However, several Jewish communities, located on the village’s lands, have publicly opposed the march. They say it would be an insult to the memory of several dozen Jews killed in the area during the 1948 war.
Yoram Yisraeli, head of the local regional council, issued a statement to the Israeli media, saying of the march: “It will not happen … I will not give my hand to the rally. Let the organisers pick a suitable [different] place to mark the Nakba”.
Crackdown on Nakba
Pappe said the police had begun imposing increasingly severe restrictions on the march last year and would have found a pretext to deny a permit this year, whatever location had been chosen.
“The march has always been peaceful. But the police and Israel’s political elite read any commemoration of the Nakba as equivalent to an act of terror. Any demonstration is seen as a threat, as the start of the next Intifada,” he said in reference to two major uprisings by Palestinians in the occupied territories.
The police decision follows years of mounting opposition from the Netanyahu government towards any commemoration of the Nakba. In 2011, it passed the so-called Nakba Law, which allows officials to financially penalise any public institution, including schools and civil society organisations, that mark the events of 1948.
The culture minister, Miri Regev, has regularly threatened to withdraw funding from any cultural venues, including theatres and cinemas, that host Nakba-related events.
Jabareen noted that Regev is preparing to introduce a “Cultural Loyalty” bill in the next few weeks to strengthen her powers to defund such institutions.
Israeli universities have denied permits to Nakba commemorations on campus and suspended students who hold such events.
And the Israeli state archive has recently buried away large numbers of documents from 1948 that had been previously made available to researchers.
“There is a clear trend towards greater restrictions since the Nakba Law,” said Pappe.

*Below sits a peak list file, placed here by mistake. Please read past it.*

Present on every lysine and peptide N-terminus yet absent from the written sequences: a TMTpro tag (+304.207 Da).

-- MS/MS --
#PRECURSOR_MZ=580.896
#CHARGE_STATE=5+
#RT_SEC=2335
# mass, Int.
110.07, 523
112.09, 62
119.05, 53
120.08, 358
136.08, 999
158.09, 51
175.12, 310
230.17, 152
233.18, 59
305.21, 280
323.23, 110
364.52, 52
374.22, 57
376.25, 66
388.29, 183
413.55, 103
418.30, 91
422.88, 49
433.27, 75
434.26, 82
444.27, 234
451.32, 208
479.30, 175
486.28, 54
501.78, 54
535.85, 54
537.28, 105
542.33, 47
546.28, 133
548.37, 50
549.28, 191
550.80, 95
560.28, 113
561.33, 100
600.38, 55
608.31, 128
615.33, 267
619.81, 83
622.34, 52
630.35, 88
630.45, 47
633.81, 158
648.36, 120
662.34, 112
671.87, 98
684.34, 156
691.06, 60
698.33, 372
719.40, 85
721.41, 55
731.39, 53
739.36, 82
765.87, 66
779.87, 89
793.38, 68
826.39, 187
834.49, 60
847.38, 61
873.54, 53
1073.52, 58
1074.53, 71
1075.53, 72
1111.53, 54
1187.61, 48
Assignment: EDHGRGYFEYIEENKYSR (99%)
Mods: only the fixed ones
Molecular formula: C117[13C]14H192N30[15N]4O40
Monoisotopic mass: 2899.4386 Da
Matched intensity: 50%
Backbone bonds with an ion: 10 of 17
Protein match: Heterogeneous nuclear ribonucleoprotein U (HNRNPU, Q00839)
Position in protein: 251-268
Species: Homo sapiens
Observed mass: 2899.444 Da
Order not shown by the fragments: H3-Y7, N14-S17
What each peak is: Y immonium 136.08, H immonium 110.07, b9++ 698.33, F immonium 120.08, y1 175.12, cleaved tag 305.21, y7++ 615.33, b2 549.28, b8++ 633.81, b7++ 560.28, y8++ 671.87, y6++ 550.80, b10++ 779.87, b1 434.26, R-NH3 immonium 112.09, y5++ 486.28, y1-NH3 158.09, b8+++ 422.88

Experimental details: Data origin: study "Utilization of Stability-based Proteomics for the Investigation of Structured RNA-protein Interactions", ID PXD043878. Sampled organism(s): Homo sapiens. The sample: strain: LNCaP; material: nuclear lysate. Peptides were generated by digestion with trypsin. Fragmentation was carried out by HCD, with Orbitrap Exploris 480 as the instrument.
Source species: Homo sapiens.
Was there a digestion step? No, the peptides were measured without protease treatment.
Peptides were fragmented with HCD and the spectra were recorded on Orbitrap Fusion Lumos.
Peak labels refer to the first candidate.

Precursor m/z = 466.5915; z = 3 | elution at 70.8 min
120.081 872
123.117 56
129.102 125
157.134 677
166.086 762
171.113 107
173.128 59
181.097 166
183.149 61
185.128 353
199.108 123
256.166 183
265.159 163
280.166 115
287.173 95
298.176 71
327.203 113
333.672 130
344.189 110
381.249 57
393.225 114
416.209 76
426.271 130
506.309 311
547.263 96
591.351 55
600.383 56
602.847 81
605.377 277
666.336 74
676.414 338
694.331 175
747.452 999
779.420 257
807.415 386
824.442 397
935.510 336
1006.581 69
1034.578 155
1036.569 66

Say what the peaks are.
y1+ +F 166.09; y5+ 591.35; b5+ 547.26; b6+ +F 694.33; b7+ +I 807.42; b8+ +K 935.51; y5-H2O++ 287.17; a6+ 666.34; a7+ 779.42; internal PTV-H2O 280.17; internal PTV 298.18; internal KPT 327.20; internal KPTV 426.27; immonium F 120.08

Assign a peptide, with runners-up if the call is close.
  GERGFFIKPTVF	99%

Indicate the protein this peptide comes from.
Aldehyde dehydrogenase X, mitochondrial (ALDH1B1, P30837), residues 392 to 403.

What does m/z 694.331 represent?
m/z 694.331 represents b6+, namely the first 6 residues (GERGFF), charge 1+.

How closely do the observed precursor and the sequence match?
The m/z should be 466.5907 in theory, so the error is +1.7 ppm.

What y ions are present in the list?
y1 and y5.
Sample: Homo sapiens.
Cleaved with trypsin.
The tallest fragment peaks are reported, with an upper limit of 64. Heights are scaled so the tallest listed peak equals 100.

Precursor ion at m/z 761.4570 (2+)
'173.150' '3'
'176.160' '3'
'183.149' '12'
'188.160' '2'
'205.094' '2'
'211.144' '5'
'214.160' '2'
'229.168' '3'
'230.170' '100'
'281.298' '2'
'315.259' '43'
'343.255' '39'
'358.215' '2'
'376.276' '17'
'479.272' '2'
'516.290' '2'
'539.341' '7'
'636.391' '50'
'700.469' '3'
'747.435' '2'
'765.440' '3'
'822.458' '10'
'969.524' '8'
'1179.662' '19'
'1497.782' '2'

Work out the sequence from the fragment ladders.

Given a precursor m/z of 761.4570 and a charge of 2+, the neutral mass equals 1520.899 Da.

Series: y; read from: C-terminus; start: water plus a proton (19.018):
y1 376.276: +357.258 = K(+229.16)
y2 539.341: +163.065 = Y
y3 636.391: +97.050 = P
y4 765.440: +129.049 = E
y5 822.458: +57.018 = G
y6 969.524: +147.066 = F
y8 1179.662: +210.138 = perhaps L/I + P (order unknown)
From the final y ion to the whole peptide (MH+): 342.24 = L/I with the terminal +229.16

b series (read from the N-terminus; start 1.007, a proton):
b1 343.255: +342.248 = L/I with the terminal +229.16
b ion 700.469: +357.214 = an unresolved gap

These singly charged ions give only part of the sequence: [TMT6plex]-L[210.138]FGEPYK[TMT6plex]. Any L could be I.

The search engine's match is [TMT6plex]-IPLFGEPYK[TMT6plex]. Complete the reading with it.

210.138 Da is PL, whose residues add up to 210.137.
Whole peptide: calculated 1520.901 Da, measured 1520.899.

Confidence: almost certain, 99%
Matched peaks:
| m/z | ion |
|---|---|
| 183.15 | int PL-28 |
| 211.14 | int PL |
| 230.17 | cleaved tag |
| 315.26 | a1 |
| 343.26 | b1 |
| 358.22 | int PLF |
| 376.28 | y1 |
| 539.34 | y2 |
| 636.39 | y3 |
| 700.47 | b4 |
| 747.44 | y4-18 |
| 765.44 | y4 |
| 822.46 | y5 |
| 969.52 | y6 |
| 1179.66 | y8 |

Police busy with celebrations
Although Palestinians commemorate Nakba Day on May 15, the day in 1948 that Israel declared statehood, the March of Return is held on the anniversary according to the Hebrew calendar. This year it takes place on May 2.
Police have told the organisers that they cannot cope with this year’s march because they will be too busy with Independence Day celebrations held by Israel Jews.
Micky Rosenfeld, a police spokesman, told Al Jazeera: “We have a lot of requests for gatherings and marches on Independence Day and we have to weigh how we can best use our limited resources.”
According to Adalah, the police have proposed that the march take place on a different date. Mohammed Kayal, a board member of the Association for the Defence of the Rights of the Internally Displaced (ADRID), which organises the March of Return, said the police were not acting in good faith.
“We have held the march for 20 years and nothing is different this year,” he told Al Jazeera.
He noted that Independence Day is a national holiday in Israel, giving most Palestinian citizens an opportunity to participate. “Any other day won’t work,” he said.
He added that there were other reasons it was important to stage the event on Israel’s Independence Day. “We have a duty to remind the Israeli public that what they consider to be their independence came at a terrible price,” he said. “Millions of Palestinians continue to suffer because of those events and are denied the right to return to their lands.”
Refugees stripped of property
According to estimates by ADRID, as many as one in five Palestinian citizens of Israel are descended from those forced out of their villages in 1948 by the Israeli army and internally displaced. Millions more Palestinian refugees and their descendants languish outside Israel’s borders, in camps across the region.
Israel permanently stripped all refugees, including its Palestinian citizens, of the right to reclaim their property under the 1950 Absentee Property Law, said Suhad Bishara, another Adalah lawyer.
Kayal rejected additional claims that the march might lead to clashes between Palestinian participants and Jews celebrating Independence Day.
“The march has passed off peacefully for many years, and there is no reason it won’t do so this year, too,” he said. “Our selected route is not close to the Jewish population and it should not cause friction.”